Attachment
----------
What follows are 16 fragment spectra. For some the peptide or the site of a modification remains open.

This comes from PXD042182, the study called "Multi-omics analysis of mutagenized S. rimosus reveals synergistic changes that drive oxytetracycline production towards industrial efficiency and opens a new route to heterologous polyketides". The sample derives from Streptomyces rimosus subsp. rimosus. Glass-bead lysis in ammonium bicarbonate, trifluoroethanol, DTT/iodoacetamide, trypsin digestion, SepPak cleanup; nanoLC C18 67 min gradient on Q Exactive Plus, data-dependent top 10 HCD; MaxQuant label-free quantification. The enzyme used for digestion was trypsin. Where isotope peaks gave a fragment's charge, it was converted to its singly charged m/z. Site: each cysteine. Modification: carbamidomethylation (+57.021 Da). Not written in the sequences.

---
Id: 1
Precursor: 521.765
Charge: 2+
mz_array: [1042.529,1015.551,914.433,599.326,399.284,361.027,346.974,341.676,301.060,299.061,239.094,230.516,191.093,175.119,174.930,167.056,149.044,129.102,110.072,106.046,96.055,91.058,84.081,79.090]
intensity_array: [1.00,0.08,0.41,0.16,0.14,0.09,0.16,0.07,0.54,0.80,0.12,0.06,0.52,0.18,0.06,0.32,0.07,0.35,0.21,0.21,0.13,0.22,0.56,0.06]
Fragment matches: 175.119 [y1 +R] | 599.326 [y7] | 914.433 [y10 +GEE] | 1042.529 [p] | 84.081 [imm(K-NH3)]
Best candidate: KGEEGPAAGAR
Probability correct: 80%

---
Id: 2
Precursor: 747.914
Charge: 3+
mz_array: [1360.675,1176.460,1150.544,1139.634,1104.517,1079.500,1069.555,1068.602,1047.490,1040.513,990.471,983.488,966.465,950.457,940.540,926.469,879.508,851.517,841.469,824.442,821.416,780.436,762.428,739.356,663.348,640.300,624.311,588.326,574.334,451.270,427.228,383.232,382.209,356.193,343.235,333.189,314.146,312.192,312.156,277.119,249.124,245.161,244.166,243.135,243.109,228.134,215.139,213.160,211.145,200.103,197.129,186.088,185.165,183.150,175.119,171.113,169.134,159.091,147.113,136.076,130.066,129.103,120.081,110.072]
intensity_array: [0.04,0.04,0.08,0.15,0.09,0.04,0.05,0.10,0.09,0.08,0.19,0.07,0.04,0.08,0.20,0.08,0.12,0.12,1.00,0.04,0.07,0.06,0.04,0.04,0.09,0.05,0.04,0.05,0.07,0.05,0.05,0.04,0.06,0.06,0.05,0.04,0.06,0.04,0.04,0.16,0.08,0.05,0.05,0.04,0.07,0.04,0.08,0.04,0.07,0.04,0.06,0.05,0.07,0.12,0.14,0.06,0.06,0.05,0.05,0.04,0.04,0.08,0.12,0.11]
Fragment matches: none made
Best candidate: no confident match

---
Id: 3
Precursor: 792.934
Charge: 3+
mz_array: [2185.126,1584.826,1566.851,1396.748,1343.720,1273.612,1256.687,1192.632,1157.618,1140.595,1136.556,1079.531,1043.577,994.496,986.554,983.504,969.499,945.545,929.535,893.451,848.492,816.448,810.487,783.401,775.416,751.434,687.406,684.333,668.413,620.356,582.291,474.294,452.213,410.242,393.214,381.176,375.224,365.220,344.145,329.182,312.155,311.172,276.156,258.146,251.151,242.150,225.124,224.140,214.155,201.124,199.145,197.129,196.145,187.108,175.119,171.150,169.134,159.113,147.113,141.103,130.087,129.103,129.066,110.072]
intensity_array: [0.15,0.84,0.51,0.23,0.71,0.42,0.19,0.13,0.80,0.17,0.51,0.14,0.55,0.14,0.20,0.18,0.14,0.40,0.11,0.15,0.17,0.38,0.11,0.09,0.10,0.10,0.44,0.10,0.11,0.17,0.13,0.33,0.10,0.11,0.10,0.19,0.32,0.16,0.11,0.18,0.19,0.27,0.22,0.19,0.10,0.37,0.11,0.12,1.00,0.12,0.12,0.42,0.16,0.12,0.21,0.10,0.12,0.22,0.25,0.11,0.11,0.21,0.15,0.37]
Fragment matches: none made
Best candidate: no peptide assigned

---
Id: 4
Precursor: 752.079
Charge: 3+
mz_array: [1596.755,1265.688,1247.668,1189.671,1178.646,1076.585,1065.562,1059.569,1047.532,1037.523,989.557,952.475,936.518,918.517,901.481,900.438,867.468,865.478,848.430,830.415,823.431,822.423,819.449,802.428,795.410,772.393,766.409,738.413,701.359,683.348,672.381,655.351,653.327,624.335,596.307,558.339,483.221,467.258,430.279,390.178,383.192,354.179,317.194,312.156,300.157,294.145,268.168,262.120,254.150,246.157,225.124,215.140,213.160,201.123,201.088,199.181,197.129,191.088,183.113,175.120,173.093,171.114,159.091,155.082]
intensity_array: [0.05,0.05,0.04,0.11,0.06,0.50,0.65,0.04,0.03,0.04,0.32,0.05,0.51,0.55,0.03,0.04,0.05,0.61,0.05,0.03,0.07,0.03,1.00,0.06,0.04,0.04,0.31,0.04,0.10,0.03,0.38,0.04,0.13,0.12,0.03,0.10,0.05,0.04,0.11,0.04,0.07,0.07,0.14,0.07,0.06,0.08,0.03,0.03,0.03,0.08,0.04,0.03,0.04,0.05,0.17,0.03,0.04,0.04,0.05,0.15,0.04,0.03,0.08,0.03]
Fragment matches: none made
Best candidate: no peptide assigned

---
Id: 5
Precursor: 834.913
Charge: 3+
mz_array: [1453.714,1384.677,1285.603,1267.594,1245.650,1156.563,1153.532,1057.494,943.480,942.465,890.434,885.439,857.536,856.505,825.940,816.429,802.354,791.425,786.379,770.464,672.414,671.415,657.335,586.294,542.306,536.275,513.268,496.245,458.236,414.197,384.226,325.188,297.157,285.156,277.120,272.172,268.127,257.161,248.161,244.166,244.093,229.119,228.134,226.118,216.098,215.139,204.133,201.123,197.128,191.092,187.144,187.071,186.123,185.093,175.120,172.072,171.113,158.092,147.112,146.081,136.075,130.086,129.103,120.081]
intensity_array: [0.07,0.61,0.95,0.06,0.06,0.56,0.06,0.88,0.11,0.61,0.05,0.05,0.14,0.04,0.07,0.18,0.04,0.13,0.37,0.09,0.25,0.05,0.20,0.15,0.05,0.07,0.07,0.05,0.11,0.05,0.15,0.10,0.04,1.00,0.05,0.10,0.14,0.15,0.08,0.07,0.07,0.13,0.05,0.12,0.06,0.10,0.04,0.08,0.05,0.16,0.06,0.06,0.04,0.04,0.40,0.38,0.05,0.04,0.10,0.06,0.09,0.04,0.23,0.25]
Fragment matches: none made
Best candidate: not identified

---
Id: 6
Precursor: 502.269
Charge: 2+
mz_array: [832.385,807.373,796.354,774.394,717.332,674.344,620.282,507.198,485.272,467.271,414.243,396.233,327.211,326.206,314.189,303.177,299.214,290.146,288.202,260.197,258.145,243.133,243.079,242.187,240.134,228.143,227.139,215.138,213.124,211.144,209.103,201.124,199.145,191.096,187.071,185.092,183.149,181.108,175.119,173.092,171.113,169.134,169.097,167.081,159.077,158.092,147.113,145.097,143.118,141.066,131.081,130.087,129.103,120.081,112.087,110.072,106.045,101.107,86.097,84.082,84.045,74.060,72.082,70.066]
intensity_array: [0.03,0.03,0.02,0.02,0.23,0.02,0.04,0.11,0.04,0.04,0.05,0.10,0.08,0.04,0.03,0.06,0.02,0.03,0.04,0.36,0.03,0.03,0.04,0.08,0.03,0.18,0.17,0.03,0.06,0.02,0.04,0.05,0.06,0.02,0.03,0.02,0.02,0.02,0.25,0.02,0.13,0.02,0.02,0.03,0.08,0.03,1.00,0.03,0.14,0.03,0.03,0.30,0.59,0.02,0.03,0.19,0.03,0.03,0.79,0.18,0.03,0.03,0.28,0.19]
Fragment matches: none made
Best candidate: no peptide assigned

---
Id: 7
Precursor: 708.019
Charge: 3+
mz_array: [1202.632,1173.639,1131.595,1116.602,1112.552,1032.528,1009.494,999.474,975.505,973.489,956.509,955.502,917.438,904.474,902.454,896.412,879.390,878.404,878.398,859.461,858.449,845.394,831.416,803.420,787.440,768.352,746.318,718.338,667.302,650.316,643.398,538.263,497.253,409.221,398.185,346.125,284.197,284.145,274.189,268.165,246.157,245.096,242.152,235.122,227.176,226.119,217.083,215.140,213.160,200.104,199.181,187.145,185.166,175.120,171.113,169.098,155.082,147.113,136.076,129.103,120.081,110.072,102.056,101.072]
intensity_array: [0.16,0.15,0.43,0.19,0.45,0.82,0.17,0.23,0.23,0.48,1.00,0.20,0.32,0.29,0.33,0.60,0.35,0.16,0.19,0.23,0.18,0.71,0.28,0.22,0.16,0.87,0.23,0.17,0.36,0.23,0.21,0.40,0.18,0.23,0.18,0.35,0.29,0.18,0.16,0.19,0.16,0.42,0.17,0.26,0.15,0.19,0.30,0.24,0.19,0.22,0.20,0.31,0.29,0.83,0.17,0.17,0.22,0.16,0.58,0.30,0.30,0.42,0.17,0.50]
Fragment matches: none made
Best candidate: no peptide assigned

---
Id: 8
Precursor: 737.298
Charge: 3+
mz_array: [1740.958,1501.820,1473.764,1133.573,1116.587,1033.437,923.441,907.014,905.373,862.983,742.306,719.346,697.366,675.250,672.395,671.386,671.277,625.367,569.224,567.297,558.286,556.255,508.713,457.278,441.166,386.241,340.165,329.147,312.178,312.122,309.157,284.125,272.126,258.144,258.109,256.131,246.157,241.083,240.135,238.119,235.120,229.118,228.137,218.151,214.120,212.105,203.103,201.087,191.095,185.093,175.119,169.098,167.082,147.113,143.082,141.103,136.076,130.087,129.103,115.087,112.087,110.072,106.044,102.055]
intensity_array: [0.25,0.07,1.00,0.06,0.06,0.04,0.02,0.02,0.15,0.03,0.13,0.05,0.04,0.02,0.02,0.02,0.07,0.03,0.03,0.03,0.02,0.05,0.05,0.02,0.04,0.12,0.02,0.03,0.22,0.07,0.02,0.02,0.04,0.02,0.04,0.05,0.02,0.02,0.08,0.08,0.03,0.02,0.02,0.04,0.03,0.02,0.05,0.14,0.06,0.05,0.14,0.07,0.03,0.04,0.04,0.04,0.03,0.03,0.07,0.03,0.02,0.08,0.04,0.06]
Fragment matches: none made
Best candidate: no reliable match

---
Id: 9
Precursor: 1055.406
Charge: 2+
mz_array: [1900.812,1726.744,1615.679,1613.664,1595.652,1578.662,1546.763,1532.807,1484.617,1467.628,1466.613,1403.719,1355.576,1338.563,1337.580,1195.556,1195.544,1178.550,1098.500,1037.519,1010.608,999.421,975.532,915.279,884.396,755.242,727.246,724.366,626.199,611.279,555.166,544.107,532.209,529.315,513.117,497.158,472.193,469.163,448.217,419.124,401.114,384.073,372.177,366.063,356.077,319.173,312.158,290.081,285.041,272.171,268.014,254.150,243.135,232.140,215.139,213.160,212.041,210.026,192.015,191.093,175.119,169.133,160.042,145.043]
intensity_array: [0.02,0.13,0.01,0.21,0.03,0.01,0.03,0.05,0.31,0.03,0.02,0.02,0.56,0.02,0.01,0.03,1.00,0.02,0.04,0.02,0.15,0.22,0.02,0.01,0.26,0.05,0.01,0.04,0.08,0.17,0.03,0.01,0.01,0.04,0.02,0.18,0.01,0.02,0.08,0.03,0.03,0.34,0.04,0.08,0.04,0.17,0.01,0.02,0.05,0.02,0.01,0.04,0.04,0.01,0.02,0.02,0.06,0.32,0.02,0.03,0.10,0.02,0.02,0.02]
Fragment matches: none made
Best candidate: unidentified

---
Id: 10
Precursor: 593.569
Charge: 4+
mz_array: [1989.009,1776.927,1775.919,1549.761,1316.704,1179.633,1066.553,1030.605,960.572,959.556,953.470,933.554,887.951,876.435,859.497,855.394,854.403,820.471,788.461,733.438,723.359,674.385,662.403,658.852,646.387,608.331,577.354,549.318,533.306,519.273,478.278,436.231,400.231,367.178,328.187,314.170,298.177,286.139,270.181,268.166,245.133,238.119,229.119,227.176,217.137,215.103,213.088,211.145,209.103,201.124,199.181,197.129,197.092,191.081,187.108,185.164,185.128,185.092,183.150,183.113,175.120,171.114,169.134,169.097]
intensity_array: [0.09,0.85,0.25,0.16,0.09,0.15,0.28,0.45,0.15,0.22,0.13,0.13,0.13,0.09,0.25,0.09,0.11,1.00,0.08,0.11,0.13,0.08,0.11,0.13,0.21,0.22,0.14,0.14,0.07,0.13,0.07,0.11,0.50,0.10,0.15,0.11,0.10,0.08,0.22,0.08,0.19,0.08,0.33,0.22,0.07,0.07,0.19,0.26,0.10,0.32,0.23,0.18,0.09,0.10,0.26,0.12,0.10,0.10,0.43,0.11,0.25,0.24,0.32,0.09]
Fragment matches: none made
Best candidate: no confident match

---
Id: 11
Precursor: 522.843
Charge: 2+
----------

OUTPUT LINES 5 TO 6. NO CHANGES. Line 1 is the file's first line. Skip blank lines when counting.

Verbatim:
Precursor: 521.765
Charge: 2+